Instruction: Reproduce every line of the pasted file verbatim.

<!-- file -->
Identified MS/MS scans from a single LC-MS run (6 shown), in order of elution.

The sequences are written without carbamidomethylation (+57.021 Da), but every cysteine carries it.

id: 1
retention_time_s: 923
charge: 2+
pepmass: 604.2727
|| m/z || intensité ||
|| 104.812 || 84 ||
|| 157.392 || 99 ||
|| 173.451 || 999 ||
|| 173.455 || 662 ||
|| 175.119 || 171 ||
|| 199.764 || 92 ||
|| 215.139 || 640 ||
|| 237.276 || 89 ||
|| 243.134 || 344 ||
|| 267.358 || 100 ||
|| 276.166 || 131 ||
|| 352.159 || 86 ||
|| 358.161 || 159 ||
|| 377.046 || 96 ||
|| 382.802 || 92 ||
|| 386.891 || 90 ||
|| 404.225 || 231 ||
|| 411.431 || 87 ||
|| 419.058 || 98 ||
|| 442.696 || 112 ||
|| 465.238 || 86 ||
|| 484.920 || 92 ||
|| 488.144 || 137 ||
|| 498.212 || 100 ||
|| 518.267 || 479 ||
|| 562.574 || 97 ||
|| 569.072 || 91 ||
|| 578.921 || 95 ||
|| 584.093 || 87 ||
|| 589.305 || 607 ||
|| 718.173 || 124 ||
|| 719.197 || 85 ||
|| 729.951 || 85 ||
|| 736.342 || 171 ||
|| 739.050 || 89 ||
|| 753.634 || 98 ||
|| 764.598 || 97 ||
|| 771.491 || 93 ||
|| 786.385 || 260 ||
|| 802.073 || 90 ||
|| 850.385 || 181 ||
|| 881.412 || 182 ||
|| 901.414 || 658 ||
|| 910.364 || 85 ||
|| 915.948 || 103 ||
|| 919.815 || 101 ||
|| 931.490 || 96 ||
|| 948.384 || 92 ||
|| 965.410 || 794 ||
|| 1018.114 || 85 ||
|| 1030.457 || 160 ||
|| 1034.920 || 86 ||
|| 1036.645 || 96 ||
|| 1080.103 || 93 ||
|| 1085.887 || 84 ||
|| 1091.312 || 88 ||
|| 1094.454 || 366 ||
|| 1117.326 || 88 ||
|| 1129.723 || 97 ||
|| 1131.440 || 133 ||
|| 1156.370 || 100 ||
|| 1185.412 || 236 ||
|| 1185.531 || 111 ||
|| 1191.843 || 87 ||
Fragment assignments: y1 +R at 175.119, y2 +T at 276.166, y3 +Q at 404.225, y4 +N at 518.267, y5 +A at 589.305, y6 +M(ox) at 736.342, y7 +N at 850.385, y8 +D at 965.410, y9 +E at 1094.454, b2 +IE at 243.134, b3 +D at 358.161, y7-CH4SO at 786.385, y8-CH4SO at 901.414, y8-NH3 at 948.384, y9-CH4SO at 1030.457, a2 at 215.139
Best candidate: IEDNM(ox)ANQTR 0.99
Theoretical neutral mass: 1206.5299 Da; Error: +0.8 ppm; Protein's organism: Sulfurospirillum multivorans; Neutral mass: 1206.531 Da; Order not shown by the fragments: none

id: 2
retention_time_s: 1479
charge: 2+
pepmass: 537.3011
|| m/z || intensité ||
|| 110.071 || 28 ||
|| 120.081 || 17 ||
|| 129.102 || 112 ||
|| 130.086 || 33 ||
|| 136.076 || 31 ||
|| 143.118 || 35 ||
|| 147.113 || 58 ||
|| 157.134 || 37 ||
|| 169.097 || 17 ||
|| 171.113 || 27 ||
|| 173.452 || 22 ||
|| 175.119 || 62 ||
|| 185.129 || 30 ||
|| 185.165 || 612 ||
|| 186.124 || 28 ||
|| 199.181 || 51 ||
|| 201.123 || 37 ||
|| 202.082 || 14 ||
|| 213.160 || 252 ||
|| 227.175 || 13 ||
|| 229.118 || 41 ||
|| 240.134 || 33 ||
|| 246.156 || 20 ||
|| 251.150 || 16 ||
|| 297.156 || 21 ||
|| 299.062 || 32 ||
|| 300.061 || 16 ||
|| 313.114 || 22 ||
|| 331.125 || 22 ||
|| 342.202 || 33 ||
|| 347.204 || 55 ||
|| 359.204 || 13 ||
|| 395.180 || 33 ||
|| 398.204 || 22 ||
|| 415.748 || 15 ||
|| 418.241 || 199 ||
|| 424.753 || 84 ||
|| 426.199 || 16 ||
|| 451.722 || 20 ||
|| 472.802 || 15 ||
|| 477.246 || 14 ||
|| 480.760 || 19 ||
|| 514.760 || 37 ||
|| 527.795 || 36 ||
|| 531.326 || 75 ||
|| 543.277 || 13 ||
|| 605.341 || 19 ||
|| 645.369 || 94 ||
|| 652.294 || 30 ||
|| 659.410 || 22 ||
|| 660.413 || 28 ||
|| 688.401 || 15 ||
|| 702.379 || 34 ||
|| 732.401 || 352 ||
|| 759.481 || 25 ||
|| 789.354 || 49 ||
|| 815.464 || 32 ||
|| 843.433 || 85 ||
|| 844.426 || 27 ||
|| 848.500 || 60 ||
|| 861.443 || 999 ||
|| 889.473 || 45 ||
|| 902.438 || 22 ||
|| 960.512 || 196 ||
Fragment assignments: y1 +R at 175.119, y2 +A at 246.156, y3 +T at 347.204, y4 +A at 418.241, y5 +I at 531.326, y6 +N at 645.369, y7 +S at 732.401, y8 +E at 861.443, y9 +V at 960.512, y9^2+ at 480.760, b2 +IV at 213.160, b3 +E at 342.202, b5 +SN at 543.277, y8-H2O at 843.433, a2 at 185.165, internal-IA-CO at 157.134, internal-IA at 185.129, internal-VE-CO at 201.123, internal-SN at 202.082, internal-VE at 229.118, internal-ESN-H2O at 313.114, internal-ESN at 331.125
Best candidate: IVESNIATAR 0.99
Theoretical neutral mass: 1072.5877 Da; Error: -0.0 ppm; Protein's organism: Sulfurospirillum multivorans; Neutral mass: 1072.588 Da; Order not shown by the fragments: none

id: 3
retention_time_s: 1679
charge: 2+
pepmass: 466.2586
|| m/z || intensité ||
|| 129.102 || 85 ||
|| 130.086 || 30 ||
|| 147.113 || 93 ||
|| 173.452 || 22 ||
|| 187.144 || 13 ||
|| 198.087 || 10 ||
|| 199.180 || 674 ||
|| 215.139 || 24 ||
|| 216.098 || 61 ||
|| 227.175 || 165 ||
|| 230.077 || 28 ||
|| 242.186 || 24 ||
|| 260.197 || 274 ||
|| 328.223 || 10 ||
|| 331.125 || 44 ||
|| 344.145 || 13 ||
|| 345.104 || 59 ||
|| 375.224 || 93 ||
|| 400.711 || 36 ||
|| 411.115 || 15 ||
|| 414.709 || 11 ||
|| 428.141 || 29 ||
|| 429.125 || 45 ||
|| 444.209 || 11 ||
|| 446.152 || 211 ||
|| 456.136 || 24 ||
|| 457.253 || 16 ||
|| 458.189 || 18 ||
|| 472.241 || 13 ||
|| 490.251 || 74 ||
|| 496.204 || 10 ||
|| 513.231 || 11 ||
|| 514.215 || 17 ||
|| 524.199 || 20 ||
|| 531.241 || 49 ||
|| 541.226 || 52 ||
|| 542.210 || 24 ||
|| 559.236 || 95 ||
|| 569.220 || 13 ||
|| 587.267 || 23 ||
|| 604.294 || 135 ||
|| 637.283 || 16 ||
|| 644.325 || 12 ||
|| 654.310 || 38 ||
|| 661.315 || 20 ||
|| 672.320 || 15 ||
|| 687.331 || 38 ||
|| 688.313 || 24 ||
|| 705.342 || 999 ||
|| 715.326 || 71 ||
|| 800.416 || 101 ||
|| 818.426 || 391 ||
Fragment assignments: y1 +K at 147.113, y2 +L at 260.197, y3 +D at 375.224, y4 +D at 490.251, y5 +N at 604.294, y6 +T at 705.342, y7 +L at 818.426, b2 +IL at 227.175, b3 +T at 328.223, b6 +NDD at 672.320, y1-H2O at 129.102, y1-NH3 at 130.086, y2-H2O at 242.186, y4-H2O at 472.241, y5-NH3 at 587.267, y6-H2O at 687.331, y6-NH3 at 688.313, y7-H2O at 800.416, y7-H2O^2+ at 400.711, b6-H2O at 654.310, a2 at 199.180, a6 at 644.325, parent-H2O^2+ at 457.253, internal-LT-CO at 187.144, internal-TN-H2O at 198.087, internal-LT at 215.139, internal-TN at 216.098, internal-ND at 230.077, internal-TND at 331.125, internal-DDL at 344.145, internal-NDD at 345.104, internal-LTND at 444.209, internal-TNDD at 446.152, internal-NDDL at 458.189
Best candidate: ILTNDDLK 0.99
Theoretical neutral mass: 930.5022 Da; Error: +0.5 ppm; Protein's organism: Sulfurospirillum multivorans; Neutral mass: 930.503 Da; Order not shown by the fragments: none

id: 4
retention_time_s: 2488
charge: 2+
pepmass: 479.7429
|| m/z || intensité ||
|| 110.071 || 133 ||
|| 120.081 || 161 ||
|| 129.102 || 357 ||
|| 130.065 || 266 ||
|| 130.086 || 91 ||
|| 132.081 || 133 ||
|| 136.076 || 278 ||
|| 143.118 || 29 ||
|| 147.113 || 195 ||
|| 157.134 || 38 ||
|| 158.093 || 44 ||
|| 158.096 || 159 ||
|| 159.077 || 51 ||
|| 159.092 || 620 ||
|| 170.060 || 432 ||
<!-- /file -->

Identified MS/MS scans from a single LC-MS run (6 shown), in order of elution.

The sequences are written without carbamidomethylation (+57.021 Da), but every cysteine carries it.

id: 1
retention_time_s: 923
charge: 2+
pepmass: 604.2727
|| m/z || intensité ||
|| 104.812 || 84 ||
|| 157.392 || 99 ||
|| 173.451 || 999 ||
|| 173.455 || 662 ||
|| 175.119 || 171 ||
|| 199.764 || 92 ||
|| 215.139 || 640 ||
|| 237.276 || 89 ||
|| 243.134 || 344 ||
|| 267.358 || 100 ||
|| 276.166 || 131 ||
|| 352.159 || 86 ||
|| 358.161 || 159 ||
|| 377.046 || 96 ||
|| 382.802 || 92 ||
|| 386.891 || 90 ||
|| 404.225 || 231 ||
|| 411.431 || 87 ||
|| 419.058 || 98 ||
|| 442.696 || 112 ||
|| 465.238 || 86 ||
|| 484.920 || 92 ||
|| 488.144 || 137 ||
|| 498.212 || 100 ||
|| 518.267 || 479 ||
|| 562.574 || 97 ||
|| 569.072 || 91 ||
|| 578.921 || 95 ||
|| 584.093 || 87 ||
|| 589.305 || 607 ||
|| 718.173 || 124 ||
|| 719.197 || 85 ||
|| 729.951 || 85 ||
|| 736.342 || 171 ||
|| 739.050 || 89 ||
|| 753.634 || 98 ||
|| 764.598 || 97 ||
|| 771.491 || 93 ||
|| 786.385 || 260 ||
|| 802.073 || 90 ||
|| 850.385 || 181 ||
|| 881.412 || 182 ||
|| 901.414 || 658 ||
|| 910.364 || 85 ||
|| 915.948 || 103 ||
|| 919.815 || 101 ||
|| 931.490 || 96 ||
|| 948.384 || 92 ||
|| 965.410 || 794 ||
|| 1018.114 || 85 ||
|| 1030.457 || 160 ||
|| 1034.920 || 86 ||
|| 1036.645 || 96 ||
|| 1080.103 || 93 ||
|| 1085.887 || 84 ||
|| 1091.312 || 88 ||
|| 1094.454 || 366 ||
|| 1117.326 || 88 ||
|| 1129.723 || 97 ||
|| 1131.440 || 133 ||
|| 1156.370 || 100 ||
|| 1185.412 || 236 ||
|| 1185.531 || 111 ||
|| 1191.843 || 87 ||
Fragment assignments: y1 +R at 175.119, y2 +T at 276.166, y3 +Q at 404.225, y4 +N at 518.267, y5 +A at 589.305, y6 +M(ox) at 736.342, y7 +N at 850.385, y8 +D at 965.410, y9 +E at 1094.454, b2 +IE at 243.134, b3 +D at 358.161, y7-CH4SO at 786.385, y8-CH4SO at 901.414, y8-NH3 at 948.384, y9-CH4SO at 1030.457, a2 at 215.139
Best candidate: IEDNM(ox)ANQTR 0.99
Theoretical neutral mass: 1206.5299 Da; Error: +0.8 ppm; Protein's organism: Sulfurospirillum multivorans; Neutral mass: 1206.531 Da; Order not shown by the fragments: none

id: 2
retention_time_s: 1479
charge: 2+
pepmass: 537.3011
|| m/z || intensité ||
|| 110.071 || 28 ||
|| 120.081 || 17 ||
|| 129.102 || 112 ||
|| 130.086 || 33 ||
|| 136.076 || 31 ||
|| 143.118 || 35 ||
|| 147.113 || 58 ||
|| 157.134 || 37 ||
|| 169.097 || 17 ||
|| 171.113 || 27 ||
|| 173.452 || 22 ||
|| 175.119 || 62 ||
|| 185.129 || 30 ||
|| 185.165 || 612 ||
|| 186.124 || 28 ||
|| 199.181 || 51 ||
|| 201.123 || 37 ||
|| 202.082 || 14 ||
|| 213.160 || 252 ||
|| 227.175 || 13 ||
|| 229.118 || 41 ||
|| 240.134 || 33 ||
|| 246.156 || 20 ||
|| 251.150 || 16 ||
|| 297.156 || 21 ||
|| 299.062 || 32 ||
|| 300.061 || 16 ||
|| 313.114 || 22 ||
|| 331.125 || 22 ||
|| 342.202 || 33 ||
|| 347.204 || 55 ||
|| 359.204 || 13 ||
|| 395.180 || 33 ||
|| 398.204 || 22 ||
|| 415.748 || 15 ||
|| 418.241 || 199 ||
|| 424.753 || 84 ||
|| 426.199 || 16 ||
|| 451.722 || 20 ||
|| 472.802 || 15 ||
|| 477.246 || 14 ||
|| 480.760 || 19 ||
|| 514.760 || 37 ||
|| 527.795 || 36 ||
|| 531.326 || 75 ||
|| 543.277 || 13 ||
|| 605.341 || 19 ||
|| 645.369 || 94 ||
|| 652.294 || 30 ||
|| 659.410 || 22 ||
|| 660.413 || 28 ||
|| 688.401 || 15 ||
|| 702.379 || 34 ||
|| 732.401 || 352 ||
|| 759.481 || 25 ||
|| 789.354 || 49 ||
|| 815.464 || 32 ||
|| 843.433 || 85 ||
|| 844.426 || 27 ||
|| 848.500 || 60 ||
|| 861.443 || 999 ||
|| 889.473 || 45 ||
|| 902.438 || 22 ||
|| 960.512 || 196 ||
Fragment assignments: y1 +R at 175.119, y2 +A at 246.156, y3 +T at 347.204, y4 +A at 418.241, y5 +I at 531.326, y6 +N at 645.369, y7 +S at 732.401, y8 +E at 861.443, y9 +V at 960.512, y9^2+ at 480.760, b2 +IV at 213.160, b3 +E at 342.202, b5 +SN at 543.277, y8-H2O at 843.433, a2 at 185.165, internal-IA-CO at 157.134, internal-IA at 185.129, internal-VE-CO at 201.123, internal-SN at 202.082, internal-VE at 229.118, internal-ESN-H2O at 313.114, internal-ESN at 331.125
Best candidate: IVESNIATAR 0.99
Theoretical neutral mass: 1072.5877 Da; Error: -0.0 ppm; Protein's organism: Sulfurospirillum multivorans; Neutral mass: 1072.588 Da; Order not shown by the fragments: none

id: 3
retention_time_s: 1679
charge: 2+
pepmass: 466.2586
|| m/z || intensité ||
|| 129.102 || 85 ||
|| 130.086 || 30 ||
|| 147.113 || 93 ||
|| 173.452 || 22 ||
|| 187.144 || 13 ||
|| 198.087 || 10 ||
|| 199.180 || 674 ||
|| 215.139 || 24 ||
|| 216.098 || 61 ||
|| 227.175 || 165 ||
|| 230.077 || 28 ||
|| 242.186 || 24 ||
|| 260.197 || 274 ||
|| 328.223 || 10 ||
|| 331.125 || 44 ||
|| 344.145 || 13 ||
|| 345.104 || 59 ||
|| 375.224 || 93 ||
|| 400.711 || 36 ||
|| 411.115 || 15 ||
|| 414.709 || 11 ||
|| 428.141 || 29 ||
|| 429.125 || 45 ||
|| 444.209 || 11 ||
|| 446.152 || 211 ||
|| 456.136 || 24 ||
|| 457.253 || 16 ||
|| 458.189 || 18 ||
|| 472.241 || 13 ||
|| 490.251 || 74 ||
|| 496.204 || 10 ||
|| 513.231 || 11 ||
|| 514.215 || 17 ||
|| 524.199 || 20 ||
|| 531.241 || 49 ||
|| 541.226 || 52 ||
|| 542.210 || 24 ||
|| 559.236 || 95 ||
|| 569.220 || 13 ||
|| 587.267 || 23 ||
|| 604.294 || 135 ||
|| 637.283 || 16 ||
|| 644.325 || 12 ||
|| 654.310 || 38 ||
|| 661.315 || 20 ||
|| 672.320 || 15 ||
|| 687.331 || 38 ||
|| 688.313 || 24 ||
|| 705.342 || 999 ||
|| 715.326 || 71 ||
|| 800.416 || 101 ||
|| 818.426 || 391 ||
Fragment assignments: y1 +K at 147.113, y2 +L at 260.197, y3 +D at 375.224, y4 +D at 490.251, y5 +N at 604.294, y6 +T at 705.342, y7 +L at 818.426, b2 +IL at 227.175, b3 +T at 328.223, b6 +NDD at 672.320, y1-H2O at 129.102, y1-NH3 at 130.086, y2-H2O at 242.186, y4-H2O at 472.241, y5-NH3 at 587.267, y6-H2O at 687.331, y6-NH3 at 688.313, y7-H2O at 800.416, y7-H2O^2+ at 400.711, b6-H2O at 654.310, a2 at 199.180, a6 at 644.325, parent-H2O^2+ at 457.253, internal-LT-CO at 187.144, internal-TN-H2O at 198.087, internal-LT at 215.139, internal-TN at 216.098, internal-ND at 230.077, internal-TND at 331.125, internal-DDL at 344.145, internal-NDD at 345.104, internal-LTND at 444.209, internal-TNDD at 446.152, internal-NDDL at 458.189
Best candidate: ILTNDDLK 0.99
Theoretical neutral mass: 930.5022 Da; Error: +0.5 ppm; Protein's organism: Sulfurospirillum multivorans; Neutral mass: 930.503 Da; Order not shown by the fragments: none

id: 4
retention_time_s: 2488
charge: 2+
pepmass: 479.7429
|| m/z || intensité ||
|| 110.071 || 133 ||
|| 120.081 || 161 ||
|| 129.102 || 357 ||
|| 130.065 || 266 ||
|| 130.086 || 91 ||
|| 132.081 || 133 ||
|| 136.076 || 278 ||
|| 143.118 || 29 ||
|| 147.113 || 195 ||
|| 157.134 || 38 ||
|| 158.093 || 44 ||
|| 158.096 || 159 ||
|| 159.077 || 51 ||
|| 159.092 || 620 ||
|| 170.060 || 432 ||